In this case, the State pressed an argument in the trial court and Court of Appeals premised on the misguided notion that "reasonable expectations of privacy" have supplanted private rights under the common law as the sole standard by which we determine whether a government act amounts to a search. But as the United States Supreme Court has made perfectly clear, "the Katz reasonable-expectation-of-privacy test has been added to, not substituted for, the common-law trespassory test." Jones, 565 U.S. at 409 (II) (A) (emphasis in original). See also id. at 414 (Sotomayor, J., concurring) ("Katz's reasonable-expectation-of-privacy test augmented, but did not displace or diminish, the common-law trespassory test that preceded it."). If either standard is satisfied, the government act in question generally will amount to a search that implicates the Fourth Amendment. See id. at 409 (II) (A).

         Although Mobley disputes the idea that he had no reasonable expectation of privacy in the data retrieved from the ACM on the Charger, we find it unnecessary to resolve that question.[9] To retrieve the data, Investigator Hatcher entered the passenger compartment of the Charger and connected a CDR device with the ACM by way of an onboard data port. A personal motor vehicle is plainly among the "effects" with which the Fourth Amendment-as it historically was understood-is concerned, see United States v. Chadwick, 433 U.S. 1, 12 (4) (97 S.Ct. 2476, 53 L.Ed.2d 538) (1977), and a physical intrusion into a personal motor vehicle for the purpose of obtaining information for a law enforcement investigation generally is a search for purposes of the Fourth Amendment under the traditional common law trespass standard. See Jones, 565 U.S. at 404 (II) (A) (installation of tracking device on private vehicle and subsequent use of device to monitor vehicle movements is a search). See also Florida v. Jardines, 569 U.S. 1, 5 (II) (133 S.Ct. 1409, 185 L.Ed.2d 495) (2013). The retrieval of data without a warrant at the scene of the collision was a search and seizure that implicates the Fourth Amendment, regardless of any reasonable expectations of privacy.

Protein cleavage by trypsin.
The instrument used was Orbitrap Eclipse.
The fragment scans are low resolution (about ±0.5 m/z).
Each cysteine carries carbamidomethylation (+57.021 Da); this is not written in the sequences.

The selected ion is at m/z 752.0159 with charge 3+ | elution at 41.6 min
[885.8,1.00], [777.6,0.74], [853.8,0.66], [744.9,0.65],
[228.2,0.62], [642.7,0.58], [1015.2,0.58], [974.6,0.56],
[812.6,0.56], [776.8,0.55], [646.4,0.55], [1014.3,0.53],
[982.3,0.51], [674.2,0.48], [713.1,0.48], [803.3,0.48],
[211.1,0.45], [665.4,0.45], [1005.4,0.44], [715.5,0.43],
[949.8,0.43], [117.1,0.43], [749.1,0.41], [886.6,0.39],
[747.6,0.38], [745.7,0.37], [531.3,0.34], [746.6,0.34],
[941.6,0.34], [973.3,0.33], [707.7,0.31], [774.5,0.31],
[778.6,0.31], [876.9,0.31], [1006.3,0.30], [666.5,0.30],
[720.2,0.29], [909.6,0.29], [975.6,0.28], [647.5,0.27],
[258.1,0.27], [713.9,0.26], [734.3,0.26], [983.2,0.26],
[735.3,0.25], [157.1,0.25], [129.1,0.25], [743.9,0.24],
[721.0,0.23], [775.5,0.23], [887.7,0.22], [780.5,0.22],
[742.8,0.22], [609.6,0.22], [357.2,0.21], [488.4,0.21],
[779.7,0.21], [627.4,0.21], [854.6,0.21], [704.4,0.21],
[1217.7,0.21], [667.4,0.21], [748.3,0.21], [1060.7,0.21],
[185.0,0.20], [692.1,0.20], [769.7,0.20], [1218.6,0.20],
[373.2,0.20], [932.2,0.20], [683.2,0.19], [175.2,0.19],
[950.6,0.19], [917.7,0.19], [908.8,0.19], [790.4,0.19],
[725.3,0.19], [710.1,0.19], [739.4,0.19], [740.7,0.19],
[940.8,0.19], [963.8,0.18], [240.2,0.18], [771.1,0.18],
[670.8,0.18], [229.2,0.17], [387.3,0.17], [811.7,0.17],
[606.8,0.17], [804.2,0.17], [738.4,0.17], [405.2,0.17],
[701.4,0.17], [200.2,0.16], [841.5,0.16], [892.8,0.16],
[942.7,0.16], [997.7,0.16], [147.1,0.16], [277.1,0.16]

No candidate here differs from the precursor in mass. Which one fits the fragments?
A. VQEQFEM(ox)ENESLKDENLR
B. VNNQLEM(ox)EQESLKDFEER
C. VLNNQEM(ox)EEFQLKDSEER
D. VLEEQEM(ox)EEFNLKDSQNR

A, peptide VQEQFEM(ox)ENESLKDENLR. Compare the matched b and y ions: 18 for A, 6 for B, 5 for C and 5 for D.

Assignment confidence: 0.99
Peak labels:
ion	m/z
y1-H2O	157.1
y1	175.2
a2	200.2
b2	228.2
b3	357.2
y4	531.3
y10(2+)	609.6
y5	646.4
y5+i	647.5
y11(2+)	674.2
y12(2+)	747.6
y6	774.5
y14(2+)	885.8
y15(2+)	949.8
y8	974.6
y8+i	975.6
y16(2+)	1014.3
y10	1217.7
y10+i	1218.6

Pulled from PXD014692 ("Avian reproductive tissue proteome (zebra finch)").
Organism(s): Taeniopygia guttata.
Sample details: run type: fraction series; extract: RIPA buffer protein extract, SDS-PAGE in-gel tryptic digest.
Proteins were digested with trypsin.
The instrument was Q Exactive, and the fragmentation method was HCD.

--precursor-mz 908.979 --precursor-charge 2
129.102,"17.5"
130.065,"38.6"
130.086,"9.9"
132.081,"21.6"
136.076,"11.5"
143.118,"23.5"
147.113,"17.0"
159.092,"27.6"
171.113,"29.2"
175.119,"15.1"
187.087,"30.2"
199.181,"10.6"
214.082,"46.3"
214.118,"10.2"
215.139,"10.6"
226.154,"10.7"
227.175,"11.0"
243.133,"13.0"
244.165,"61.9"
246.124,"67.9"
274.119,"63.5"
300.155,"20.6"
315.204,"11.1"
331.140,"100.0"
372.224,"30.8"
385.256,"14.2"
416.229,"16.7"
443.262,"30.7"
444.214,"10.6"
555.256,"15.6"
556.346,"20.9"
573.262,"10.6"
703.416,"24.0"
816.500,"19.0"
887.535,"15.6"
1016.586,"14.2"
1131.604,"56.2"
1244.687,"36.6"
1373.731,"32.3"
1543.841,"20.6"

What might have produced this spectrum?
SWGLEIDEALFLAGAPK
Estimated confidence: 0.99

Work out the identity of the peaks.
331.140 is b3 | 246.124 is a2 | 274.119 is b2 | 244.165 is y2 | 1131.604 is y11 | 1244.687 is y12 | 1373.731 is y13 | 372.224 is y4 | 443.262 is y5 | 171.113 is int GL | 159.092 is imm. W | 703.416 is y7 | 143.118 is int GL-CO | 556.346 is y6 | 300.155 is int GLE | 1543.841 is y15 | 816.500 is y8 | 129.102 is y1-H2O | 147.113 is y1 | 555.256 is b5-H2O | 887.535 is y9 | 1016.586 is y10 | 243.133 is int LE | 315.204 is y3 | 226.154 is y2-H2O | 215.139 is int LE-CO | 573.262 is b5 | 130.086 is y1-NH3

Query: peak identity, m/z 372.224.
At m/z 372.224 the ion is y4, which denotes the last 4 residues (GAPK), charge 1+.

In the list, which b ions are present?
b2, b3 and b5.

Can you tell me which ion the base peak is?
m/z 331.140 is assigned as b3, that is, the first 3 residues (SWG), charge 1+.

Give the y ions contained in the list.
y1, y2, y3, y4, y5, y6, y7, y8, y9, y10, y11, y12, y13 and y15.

3. We next consider whether the retrieval of data was an unreasonable search and seizure forbidden by the Fourth Amendment, and we conclude that it was. The Fourth Amendment evinces a "strong preference for searches conducted pursuant to a warrant." Illinois v. Gates, 462 U.S. 213, 236 (III) (103 S.Ct. 2317, 76 L.Ed.2d 527) (1983). Indeed, the constitutional preference for warrants is so strong that searches and seizures without a warrant "are per se unreasonable under the Fourth Amendment-subject only to a few specifically established and well-delineated exceptions." State v. Slaughter, 252 Ga. 435, 436 (315 S.E.2d 865) (1984) (citation and punctuation omitted). See also Davis v. State, 262 Ga. 578, 580 (1) (422 S.E.2d 546) (1992). Here, Investigator Hatcher retrieved the data from the ACM on the Charger at the scene of the collision without a warrant, and the State has failed to identify any recognized exception to the warrant requirement that is ...